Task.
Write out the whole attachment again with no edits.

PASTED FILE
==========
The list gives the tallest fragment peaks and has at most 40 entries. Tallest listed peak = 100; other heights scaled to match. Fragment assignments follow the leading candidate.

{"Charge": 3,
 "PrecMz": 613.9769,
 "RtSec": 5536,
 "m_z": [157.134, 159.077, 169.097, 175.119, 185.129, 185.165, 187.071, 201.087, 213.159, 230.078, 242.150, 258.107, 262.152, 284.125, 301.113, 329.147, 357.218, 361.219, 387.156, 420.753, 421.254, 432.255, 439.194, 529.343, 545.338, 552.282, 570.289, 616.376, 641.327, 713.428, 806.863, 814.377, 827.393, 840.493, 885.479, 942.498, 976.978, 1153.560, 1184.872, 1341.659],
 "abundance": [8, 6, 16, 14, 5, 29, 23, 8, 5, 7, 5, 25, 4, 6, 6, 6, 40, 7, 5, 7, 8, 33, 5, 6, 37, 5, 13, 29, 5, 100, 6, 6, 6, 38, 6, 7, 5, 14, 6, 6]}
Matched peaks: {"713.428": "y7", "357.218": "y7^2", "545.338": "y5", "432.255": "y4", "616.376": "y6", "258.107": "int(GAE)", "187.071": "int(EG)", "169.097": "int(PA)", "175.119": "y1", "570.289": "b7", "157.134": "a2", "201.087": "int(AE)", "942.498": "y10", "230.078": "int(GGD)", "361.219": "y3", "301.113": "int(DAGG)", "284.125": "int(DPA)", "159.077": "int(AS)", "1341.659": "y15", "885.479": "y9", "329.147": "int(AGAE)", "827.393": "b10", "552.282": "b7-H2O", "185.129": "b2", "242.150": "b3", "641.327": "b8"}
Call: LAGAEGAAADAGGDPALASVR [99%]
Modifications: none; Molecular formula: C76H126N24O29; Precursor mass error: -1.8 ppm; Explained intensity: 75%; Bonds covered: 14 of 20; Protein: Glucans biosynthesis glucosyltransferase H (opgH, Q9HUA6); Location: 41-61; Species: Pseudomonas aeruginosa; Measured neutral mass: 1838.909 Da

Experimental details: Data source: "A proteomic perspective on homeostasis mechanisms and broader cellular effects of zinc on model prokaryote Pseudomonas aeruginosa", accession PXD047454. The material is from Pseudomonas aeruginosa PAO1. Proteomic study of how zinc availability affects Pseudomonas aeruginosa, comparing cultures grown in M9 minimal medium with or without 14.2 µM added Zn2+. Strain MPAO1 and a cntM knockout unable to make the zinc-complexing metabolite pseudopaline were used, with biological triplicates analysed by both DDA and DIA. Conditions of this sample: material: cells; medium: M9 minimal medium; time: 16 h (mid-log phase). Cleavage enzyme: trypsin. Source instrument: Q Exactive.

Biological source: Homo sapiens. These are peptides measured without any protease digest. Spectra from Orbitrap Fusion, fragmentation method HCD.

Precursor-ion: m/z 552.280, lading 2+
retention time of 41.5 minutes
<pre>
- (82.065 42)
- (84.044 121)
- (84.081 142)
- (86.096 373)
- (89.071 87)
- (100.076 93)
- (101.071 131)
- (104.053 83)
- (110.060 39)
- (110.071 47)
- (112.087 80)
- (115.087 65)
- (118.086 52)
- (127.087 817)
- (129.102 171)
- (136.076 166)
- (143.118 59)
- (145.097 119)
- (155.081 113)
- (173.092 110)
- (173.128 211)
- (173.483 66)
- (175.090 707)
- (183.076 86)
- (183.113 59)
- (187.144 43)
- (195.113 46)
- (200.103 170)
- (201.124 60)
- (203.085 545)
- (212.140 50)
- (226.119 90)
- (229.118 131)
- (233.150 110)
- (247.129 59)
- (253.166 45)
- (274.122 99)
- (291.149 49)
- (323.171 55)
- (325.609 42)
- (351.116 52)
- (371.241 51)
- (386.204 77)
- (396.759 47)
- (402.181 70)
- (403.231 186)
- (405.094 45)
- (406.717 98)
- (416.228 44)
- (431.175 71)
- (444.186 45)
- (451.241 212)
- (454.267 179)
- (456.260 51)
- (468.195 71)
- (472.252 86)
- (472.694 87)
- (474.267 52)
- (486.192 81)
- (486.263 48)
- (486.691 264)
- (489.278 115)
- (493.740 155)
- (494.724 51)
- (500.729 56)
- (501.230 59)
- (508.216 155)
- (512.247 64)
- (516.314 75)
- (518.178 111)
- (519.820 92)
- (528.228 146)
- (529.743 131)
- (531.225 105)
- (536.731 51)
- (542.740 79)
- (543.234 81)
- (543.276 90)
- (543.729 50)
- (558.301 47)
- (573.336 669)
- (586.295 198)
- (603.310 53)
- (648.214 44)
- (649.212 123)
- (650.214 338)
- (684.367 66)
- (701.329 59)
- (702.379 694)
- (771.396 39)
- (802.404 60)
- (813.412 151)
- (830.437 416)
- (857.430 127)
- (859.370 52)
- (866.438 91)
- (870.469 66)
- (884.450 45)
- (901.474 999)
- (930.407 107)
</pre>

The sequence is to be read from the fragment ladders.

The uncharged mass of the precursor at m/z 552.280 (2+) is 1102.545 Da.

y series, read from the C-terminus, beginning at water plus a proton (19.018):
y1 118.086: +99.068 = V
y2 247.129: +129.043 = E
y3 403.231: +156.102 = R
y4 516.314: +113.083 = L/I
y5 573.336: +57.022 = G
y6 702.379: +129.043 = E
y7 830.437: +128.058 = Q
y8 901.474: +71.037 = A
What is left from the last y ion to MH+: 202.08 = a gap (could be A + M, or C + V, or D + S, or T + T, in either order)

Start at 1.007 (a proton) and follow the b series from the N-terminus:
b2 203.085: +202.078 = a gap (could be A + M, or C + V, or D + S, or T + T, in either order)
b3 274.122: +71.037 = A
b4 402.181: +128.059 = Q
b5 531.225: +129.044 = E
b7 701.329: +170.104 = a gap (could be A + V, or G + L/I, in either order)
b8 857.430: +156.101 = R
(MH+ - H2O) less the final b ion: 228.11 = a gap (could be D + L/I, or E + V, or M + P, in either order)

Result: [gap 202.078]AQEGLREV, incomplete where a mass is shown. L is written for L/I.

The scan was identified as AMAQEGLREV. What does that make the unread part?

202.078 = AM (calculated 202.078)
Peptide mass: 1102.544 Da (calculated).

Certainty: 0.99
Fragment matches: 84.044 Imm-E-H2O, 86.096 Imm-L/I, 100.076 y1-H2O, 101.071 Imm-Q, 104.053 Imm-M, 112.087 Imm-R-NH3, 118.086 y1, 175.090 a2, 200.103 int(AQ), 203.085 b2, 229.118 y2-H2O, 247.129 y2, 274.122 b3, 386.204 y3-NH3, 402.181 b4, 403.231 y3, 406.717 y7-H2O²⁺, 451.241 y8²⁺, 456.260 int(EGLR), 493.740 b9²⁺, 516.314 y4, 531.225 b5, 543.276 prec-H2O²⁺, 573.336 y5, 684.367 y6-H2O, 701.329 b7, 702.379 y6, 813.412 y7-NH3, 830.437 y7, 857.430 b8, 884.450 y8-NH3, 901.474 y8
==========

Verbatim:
The list gives the tallest fragment peaks and has at most 40 entries. Tallest listed peak = 100; other heights scaled to match. Fragment assignments follow the leading candidate.

{"Charge": 3,
 "PrecMz": 613.9769,
 "RtSec": 5536,
 "m_z": [157.134, 159.077, 169.097, 175.119, 185.129, 185.165, 187.071, 201.087, 213.159, 230.078, 242.150, 258.107, 262.152, 284.125, 301.113, 329.147, 357.218, 361.219, 387.156, 420.753, 421.254, 432.255, 439.194, 529.343, 545.338, 552.282, 570.289, 616.376, 641.327, 713.428, 806.863, 814.377, 827.393, 840.493, 885.479, 942.498, 976.978, 1153.560, 1184.872, 1341.659],
 "abundance": [8, 6, 16, 14, 5, 29, 23, 8, 5, 7, 5, 25, 4, 6, 6, 6, 40, 7, 5, 7, 8, 33, 5, 6, 37, 5, 13, 29, 5, 100, 6, 6, 6, 38, 6, 7, 5, 14, 6, 6]}
Matched peaks: {"713.428": "y7", "357.218": "y7^2", "545.338": "y5", "432.255": "y4", "616.376": "y6", "258.107": "int(GAE)", "187.071": "int(EG)", "169.097": "int(PA)", "175.119": "y1", "570.289": "b7", "157.134": "a2", "201.087": "int(AE)", "942.498": "y10", "230.078": "int(GGD)", "361.219": "y3", "301.113": "int(DAGG)", "284.125": "int(DPA)", "159.077": "int(AS)", "1341.659": "y15", "885.479": "y9", "329.147": "int(AGAE)", "827.393": "b10", "552.282": "b7-H2O", "185.129": "b2", "242.150": "b3", "641.327": "b8"}
Call: LAGAEGAAADAGGDPALASVR [99%]
Modifications: none; Molecular formula: C76H126N24O29; Precursor mass error: -1.8 ppm; Explained intensity: 75%; Bonds covered: 14 of 20; Protein: Glucans biosynthesis glucosyltransferase H (opgH, Q9HUA6); Location: 41-61; Species: Pseudomonas aeruginosa; Measured neutral mass: 1838.909 Da

Experimental details: Data source: "A proteomic perspective on homeostasis mechanisms and broader cellular effects of zinc on model prokaryote Pseudomonas aeruginosa", accession PXD047454. The material is from Pseudomonas aeruginosa PAO1. Proteomic study of how zinc availability affects Pseudomonas aeruginosa, comparing cultures grown in M9 minimal medium with or without 14.2 µM added Zn2+. Strain MPAO1 and a cntM knockout unable to make the zinc-complexing metabolite pseudopaline were used, with biological triplicates analysed by both DDA and DIA. Conditions of this sample: material: cells; medium: M9 minimal medium; time: 16 h (mid-log phase). Cleavage enzyme: trypsin. Source instrument: Q Exactive.

Biological source: Homo sapiens. These are peptides measured without any protease digest. Spectra from Orbitrap Fusion, fragmentation method HCD.

Precursor-ion: m/z 552.280, lading 2+
retention time of 41.5 minutes
<pre>
- (82.065 42)
- (84.044 121)
- (84.081 142)
- (86.096 373)
- (89.071 87)
- (100.076 93)
- (101.071 131)
- (104.053 83)
- (110.060 39)
- (110.071 47)
- (112.087 80)
- (115.087 65)
- (118.086 52)
- (127.087 817)
- (129.102 171)
- (136.076 166)
- (143.118 59)
- (145.097 119)
- (155.081 113)
- (173.092 110)
- (173.128 211)
- (173.483 66)
- (175.090 707)
- (183.076 86)
- (183.113 59)
- (187.144 43)
- (195.113 46)
- (200.103 170)
- (201.124 60)
- (203.085 545)
- (212.140 50)
- (226.119 90)
- (229.118 131)
- (233.150 110)
- (247.129 59)
- (253.166 45)
- (274.122 99)
- (291.149 49)
- (323.171 55)
- (325.609 42)
- (351.116 52)
- (371.241 51)
- (386.204 77)
- (396.759 47)
- (402.181 70)
- (403.231 186)
- (405.094 45)
- (406.717 98)
- (416.228 44)
- (431.175 71)
- (444.186 45)
- (451.241 212)
- (454.267 179)
- (456.260 51)
- (468.195 71)
- (472.252 86)
- (472.694 87)
- (474.267 52)
- (486.192 81)
- (486.263 48)
- (486.691 264)
- (489.278 115)
- (493.740 155)
- (494.724 51)
- (500.729 56)
- (501.230 59)
- (508.216 155)
- (512.247 64)
- (516.314 75)
- (518.178 111)
- (519.820 92)
- (528.228 146)
- (529.743 131)
- (531.225 105)
- (536.731 51)
- (542.740 79)
- (543.234 81)
- (543.276 90)
- (543.729 50)
- (558.301 47)
- (573.336 669)
- (586.295 198)
- (603.310 53)
- (648.214 44)
- (649.212 123)
- (650.214 338)
- (684.367 66)
- (701.329 59)
- (702.379 694)
- (771.396 39)
- (802.404 60)
- (813.412 151)
- (830.437 416)
- (857.430 127)
- (859.370 52)
- (866.438 91)
- (870.469 66)
- (884.450 45)
- (901.474 999)
- (930.407 107)
</pre>

The sequence is to be read from the fragment ladders.

The uncharged mass of the precursor at m/z 552.280 (2+) is 1102.545 Da.

y series, read from the C-terminus, beginning at water plus a proton (19.018):
y1 118.086: +99.068 = V
y2 247.129: +129.043 = E
y3 403.231: +156.102 = R
y4 516.314: +113.083 = L/I
y5 573.336: +57.022 = G
y6 702.379: +129.043 = E
y7 830.437: +128.058 = Q
y8 901.474: +71.037 = A
What is left from the last y ion to MH+: 202.08 = a gap (could be A + M, or C + V, or D + S, or T + T, in either order)

Start at 1.007 (a proton) and follow the b series from the N-terminus:
b2 203.085: +202.078 = a gap (could be A + M, or C + V, or D + S, or T + T, in either order)
b3 274.122: +71.037 = A
b4 402.181: +128.059 = Q
b5 531.225: +129.044 = E
b7 701.329: +170.104 = a gap (could be A + V, or G + L/I, in either order)
b8 857.430: +156.101 = R
(MH+ - H2O) less the final b ion: 228.11 = a gap (could be D + L/I, or E + V, or M + P, in either order)

Result: [gap 202.078]AQEGLREV, incomplete where a mass is shown. L is written for L/I.

The scan was identified as AMAQEGLREV. What does that make the unread part?

202.078 = AM (calculated 202.078)
Peptide mass: 1102.544 Da (calculated).

Certainty: 0.99
Fragment matches: 84.044 Imm-E-H2O, 86.096 Imm-L/I, 100.076 y1-H2O, 101.071 Imm-Q, 104.053 Imm-M, 112.087 Imm-R-NH3, 118.086 y1, 175.090 a2, 200.103 int(AQ), 203.085 b2, 229.118 y2-H2O, 247.129 y2, 274.122 b3, 386.204 y3-NH3, 402.181 b4, 403.231 y3, 406.717 y7-H2O²⁺, 451.241 y8²⁺, 456.260 int(EGLR), 493.740 b9²⁺, 516.314 y4, 531.225 b5, 543.276 prec-H2O²⁺, 573.336 y5, 684.367 y6-H2O, 701.329 b7, 702.379 y6, 813.412 y7-NH3, 830.437 y7, 857.430 b8, 884.450 y8-NH3, 901.474 y8